Leadership

9 typical business emails you're doing all wrong

Habit is a dangerous force.

Some tasks are so routine that we shut off our brains and run on autopilot.

"Been there, done that," we presume. "Let's plow through the work and move onto something more stimulating."

We don't realize even the most mundane activity offers the chance to turn "ho hum" into a life-changing opportunity.

Case in point: business emails.

Every email below will, at first blush, make you want to run through the motions. So boring. So tedious. How soon can it be over?

But look at the simple twist to each message, and you'll see how a fresh perspective can propel your career in unexpected ways.

The first four examples focus on finding a job.

How to write someone after a networking event

Boring way: "So nice to meet you. Please keep me in mind for any potential job opportunities."

Smarter way: Do research on the employer's business and weave your findings into the message. You will score major points and build trust at the same time.

Smarter way example:

"After I left, I did more research on your company, Acme Corporation. I especially like the fun recycling program with the hashtag #gogreenportland. That's the kind of creative, digital campaign I want to work on."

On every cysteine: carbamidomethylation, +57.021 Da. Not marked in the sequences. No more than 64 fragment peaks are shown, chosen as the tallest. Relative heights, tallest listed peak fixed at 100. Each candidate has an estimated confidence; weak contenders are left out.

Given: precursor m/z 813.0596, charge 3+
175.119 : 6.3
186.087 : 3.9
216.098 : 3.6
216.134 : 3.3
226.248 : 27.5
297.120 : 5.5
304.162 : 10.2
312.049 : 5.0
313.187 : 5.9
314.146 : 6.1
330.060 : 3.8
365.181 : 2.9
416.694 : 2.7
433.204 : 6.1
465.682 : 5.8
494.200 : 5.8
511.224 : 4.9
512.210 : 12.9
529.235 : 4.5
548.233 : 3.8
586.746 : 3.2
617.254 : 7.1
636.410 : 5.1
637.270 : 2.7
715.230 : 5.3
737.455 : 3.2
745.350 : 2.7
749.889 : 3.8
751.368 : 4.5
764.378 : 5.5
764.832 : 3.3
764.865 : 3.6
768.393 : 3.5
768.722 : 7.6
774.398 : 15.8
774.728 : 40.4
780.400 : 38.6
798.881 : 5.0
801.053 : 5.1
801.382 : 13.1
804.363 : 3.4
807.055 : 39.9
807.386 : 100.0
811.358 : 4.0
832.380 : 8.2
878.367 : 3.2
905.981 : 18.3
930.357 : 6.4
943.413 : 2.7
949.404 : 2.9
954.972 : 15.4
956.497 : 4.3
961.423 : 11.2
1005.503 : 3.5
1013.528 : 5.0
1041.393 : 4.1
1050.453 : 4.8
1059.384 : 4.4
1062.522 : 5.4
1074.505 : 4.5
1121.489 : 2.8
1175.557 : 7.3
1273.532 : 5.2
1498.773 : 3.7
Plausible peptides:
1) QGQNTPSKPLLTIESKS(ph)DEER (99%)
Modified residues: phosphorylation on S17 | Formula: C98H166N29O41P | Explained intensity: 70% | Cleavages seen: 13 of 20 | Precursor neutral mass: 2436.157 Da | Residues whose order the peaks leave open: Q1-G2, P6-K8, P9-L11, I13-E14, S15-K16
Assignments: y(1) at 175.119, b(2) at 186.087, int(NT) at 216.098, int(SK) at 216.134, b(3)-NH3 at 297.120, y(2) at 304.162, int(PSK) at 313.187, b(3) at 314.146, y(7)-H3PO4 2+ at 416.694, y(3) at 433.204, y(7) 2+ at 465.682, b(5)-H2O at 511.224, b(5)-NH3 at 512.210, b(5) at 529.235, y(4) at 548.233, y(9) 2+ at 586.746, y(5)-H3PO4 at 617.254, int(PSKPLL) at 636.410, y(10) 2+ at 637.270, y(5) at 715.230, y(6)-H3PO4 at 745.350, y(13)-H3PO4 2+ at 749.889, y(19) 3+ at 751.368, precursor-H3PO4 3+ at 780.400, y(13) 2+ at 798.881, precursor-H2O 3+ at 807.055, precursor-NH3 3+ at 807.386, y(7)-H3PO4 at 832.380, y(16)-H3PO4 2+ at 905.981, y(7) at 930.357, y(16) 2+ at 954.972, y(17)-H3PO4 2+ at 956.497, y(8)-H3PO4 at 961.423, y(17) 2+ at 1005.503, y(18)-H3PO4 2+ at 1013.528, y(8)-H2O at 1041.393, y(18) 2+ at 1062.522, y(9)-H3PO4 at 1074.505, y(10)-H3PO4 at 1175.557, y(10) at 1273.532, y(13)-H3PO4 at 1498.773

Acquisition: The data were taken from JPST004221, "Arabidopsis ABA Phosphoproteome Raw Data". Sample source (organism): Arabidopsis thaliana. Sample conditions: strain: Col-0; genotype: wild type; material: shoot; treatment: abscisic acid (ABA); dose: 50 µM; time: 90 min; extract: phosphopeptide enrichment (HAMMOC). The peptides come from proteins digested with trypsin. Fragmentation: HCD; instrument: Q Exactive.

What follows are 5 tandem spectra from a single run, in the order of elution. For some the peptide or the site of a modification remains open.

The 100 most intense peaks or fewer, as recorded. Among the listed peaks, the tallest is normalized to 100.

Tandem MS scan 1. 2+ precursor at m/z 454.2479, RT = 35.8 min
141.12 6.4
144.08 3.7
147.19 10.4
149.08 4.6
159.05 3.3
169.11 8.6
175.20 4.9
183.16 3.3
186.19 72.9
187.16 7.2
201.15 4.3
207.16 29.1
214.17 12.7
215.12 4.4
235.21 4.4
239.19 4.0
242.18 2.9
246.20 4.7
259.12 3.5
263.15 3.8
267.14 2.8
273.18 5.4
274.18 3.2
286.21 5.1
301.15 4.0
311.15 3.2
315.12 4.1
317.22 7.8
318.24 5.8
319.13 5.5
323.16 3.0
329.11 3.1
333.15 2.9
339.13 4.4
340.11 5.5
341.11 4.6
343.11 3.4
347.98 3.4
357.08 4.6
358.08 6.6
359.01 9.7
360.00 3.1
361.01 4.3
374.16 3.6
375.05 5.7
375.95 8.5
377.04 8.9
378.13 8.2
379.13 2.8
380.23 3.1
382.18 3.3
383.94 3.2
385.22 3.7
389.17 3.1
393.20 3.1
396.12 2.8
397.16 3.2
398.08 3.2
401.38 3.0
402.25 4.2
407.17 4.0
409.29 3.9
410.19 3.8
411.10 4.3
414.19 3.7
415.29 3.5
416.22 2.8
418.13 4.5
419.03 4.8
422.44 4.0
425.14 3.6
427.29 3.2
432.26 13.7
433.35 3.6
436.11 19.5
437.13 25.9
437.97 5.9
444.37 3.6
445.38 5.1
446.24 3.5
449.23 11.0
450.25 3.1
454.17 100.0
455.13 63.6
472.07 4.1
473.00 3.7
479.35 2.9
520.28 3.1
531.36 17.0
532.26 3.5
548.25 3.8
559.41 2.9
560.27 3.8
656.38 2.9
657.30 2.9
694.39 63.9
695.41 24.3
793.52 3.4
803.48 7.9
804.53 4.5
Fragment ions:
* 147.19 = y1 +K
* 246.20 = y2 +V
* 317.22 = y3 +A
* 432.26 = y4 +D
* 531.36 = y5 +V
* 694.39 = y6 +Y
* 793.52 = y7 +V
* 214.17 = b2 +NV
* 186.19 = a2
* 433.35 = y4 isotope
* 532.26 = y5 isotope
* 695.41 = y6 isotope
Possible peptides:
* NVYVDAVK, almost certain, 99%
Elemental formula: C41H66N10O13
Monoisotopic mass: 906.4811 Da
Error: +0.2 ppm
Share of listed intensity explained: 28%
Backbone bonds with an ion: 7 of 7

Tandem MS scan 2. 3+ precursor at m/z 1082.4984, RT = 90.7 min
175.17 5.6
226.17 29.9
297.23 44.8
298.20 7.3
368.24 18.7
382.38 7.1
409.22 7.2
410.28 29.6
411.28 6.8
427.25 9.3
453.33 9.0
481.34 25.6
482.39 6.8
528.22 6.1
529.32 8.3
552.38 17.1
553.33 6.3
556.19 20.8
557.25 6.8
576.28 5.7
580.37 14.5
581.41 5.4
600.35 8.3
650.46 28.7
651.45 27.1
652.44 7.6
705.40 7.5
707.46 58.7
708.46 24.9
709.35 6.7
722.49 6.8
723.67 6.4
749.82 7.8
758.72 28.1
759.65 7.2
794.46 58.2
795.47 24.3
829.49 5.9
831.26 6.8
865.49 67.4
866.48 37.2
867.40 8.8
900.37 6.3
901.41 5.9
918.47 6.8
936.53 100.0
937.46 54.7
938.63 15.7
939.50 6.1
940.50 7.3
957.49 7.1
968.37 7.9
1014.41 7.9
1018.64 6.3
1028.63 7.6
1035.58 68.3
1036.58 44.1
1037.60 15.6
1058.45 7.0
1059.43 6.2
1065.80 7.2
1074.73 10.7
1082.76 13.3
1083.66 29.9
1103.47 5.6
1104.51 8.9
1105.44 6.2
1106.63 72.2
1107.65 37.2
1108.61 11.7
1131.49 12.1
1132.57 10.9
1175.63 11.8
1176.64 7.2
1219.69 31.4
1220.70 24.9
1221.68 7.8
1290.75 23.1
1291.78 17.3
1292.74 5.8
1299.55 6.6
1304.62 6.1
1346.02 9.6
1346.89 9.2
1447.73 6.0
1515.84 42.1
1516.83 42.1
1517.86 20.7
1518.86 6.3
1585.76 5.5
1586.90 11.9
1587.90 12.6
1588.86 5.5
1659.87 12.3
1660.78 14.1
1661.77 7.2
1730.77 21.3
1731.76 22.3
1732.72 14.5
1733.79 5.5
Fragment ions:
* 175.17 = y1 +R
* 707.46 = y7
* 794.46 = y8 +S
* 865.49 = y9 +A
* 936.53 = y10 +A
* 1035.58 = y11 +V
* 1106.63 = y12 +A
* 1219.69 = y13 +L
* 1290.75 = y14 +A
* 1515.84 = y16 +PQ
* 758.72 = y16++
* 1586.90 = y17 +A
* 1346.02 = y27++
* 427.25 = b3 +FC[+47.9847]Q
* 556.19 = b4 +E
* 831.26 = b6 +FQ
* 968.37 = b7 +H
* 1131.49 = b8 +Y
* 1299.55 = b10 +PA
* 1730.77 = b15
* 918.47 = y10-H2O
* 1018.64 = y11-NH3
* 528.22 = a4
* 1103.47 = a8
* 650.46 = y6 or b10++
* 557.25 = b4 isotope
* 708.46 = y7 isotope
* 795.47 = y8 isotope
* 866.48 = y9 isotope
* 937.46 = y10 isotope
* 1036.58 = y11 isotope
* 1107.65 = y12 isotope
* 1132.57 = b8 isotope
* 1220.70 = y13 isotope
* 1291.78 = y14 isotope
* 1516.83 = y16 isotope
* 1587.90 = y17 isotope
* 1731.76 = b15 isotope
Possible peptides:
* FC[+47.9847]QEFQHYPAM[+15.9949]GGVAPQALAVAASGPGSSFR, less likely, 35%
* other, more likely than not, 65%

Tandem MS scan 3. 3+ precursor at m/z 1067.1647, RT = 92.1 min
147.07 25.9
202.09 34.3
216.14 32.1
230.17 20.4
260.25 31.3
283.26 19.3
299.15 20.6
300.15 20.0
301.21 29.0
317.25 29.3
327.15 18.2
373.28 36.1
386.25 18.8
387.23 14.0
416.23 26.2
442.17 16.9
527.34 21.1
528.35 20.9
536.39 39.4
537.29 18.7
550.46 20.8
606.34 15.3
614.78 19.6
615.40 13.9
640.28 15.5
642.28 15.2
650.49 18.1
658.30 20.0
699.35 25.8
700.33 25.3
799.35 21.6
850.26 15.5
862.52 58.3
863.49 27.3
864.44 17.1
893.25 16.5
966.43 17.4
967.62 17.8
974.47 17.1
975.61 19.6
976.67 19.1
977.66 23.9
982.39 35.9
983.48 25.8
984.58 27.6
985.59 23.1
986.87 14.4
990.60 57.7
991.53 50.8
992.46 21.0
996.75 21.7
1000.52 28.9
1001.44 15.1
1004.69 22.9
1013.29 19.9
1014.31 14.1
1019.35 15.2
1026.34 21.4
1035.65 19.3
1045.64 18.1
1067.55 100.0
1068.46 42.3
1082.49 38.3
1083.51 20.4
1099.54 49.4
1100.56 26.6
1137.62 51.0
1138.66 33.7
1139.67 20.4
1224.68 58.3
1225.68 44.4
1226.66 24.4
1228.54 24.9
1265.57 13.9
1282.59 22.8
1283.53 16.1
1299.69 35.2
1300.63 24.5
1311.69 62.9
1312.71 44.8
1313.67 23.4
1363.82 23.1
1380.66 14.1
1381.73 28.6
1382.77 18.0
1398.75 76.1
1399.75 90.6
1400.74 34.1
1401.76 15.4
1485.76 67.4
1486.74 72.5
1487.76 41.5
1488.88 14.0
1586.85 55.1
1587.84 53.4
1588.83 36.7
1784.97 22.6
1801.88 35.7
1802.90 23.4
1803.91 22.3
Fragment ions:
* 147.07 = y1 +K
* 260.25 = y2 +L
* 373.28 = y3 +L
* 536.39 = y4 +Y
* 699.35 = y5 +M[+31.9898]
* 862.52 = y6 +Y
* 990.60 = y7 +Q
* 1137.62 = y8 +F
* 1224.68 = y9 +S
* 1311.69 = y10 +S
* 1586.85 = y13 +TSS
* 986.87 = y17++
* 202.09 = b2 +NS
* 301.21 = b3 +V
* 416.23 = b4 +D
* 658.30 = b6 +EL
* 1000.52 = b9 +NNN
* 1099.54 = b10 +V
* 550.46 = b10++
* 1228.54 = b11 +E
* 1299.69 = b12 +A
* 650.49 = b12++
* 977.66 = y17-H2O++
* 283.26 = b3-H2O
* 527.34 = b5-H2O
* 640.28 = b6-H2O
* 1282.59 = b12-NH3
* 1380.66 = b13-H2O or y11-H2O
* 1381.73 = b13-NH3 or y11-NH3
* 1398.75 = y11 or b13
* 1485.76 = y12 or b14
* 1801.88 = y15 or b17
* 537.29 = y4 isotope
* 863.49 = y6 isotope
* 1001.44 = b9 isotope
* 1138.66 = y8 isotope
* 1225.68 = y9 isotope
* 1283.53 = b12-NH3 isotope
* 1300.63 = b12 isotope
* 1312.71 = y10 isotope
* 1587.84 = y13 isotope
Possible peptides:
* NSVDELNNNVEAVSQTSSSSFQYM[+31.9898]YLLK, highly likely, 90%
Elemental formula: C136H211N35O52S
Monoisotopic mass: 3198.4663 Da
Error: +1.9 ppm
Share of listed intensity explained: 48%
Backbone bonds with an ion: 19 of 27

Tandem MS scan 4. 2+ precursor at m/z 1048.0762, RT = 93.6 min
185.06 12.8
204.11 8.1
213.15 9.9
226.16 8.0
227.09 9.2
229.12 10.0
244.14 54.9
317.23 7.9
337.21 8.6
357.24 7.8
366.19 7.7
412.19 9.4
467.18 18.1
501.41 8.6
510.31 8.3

How to apply even if the company has no openings at the time

Boring way: "I'm in the job market and would love to know if your company is hiring."

Smarter way: Like example No. 1, research the company and provide an example of a recent project you respect. The strategy makes your email authentic and genuine -- and you'll stand a far better chance at a response. From there, who knows? The conversation could lead to job. A flat, boring message (because you rushed through it) will take you nowhere.

Smarter way example:

I checked out the Acme Corporation website and respect the work you do, in particular the 10K walk to support research on brain cancer and the capital campaign to aid the river clean-up. The two projects were well orchestrated, and it's clear your team knows how to deliver results."

How to ask for a letter of recommendation

Boring way: "Are you able to write me a letter of recommendation? Please let me know."